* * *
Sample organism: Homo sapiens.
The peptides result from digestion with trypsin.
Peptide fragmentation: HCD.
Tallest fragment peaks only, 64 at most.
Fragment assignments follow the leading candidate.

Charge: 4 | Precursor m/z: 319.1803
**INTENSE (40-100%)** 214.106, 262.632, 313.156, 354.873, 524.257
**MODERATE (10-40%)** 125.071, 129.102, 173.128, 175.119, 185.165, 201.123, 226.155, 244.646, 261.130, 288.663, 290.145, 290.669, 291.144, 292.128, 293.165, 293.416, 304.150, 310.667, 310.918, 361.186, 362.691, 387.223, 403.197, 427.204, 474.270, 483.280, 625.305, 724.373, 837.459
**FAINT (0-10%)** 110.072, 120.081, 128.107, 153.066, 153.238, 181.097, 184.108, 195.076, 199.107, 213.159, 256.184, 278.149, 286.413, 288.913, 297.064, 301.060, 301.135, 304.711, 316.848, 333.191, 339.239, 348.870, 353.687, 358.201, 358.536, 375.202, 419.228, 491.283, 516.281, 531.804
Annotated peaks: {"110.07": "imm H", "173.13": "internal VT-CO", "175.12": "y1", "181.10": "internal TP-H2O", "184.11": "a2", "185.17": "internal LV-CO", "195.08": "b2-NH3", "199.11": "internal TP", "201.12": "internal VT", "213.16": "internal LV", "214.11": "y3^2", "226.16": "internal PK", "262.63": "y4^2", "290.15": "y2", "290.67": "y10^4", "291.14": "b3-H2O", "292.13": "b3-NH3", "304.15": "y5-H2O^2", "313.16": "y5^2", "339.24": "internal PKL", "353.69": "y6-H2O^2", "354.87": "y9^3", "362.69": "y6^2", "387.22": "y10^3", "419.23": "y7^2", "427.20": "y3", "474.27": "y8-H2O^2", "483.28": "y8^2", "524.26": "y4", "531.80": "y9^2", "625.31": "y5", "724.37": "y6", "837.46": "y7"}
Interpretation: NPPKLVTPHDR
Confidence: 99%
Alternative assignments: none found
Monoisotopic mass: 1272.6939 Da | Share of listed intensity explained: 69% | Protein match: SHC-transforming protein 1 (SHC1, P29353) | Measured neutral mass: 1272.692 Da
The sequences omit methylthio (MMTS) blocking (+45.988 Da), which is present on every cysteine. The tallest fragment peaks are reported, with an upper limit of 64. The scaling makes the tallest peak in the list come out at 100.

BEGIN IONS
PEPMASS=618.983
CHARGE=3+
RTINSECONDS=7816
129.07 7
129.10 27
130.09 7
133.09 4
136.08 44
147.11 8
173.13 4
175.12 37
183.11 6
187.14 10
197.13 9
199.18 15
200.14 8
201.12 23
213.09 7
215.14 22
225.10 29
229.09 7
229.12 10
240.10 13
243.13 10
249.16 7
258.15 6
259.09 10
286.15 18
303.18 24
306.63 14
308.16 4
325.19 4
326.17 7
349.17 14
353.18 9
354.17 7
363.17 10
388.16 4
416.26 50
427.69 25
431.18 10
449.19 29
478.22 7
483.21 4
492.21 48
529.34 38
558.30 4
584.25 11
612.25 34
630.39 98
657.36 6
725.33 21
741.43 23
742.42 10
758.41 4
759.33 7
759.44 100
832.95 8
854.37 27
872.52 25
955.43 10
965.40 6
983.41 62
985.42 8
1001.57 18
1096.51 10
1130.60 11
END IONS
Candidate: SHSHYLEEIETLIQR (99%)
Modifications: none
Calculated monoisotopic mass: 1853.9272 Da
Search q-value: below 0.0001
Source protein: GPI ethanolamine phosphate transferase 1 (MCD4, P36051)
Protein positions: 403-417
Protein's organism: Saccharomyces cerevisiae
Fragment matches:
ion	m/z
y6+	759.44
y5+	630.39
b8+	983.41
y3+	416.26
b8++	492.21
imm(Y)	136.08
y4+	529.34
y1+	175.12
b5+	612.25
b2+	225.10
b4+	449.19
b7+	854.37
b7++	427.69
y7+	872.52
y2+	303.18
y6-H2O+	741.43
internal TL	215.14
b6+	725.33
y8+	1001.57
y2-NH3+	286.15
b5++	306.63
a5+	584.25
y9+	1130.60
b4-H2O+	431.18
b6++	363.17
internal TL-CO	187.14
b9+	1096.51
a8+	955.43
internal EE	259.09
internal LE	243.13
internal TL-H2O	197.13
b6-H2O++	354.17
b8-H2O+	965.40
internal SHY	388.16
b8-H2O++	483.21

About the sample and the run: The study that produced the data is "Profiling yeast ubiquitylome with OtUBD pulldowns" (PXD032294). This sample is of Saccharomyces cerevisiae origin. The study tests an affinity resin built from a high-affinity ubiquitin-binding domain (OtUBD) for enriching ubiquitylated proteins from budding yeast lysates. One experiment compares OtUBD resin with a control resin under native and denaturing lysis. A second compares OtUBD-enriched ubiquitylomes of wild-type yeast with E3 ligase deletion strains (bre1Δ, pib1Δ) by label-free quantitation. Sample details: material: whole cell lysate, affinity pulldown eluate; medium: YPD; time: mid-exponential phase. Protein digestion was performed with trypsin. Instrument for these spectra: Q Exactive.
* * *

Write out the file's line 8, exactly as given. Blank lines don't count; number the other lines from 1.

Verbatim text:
**MODERATE (10-40%)** 125.071, 129.102, 173.128, 175.119, 185.165, 201.123, 226.155, 244.646, 261.130, 288.663, 290.145, 290.669, 291.144, 292.128, 293.165, 293.416, 304.150, 310.667, 310.918, 361.186, 362.691, 387.223, 403.197, 427.204, 474.270, 483.280, 625.305, 724.373, 837.459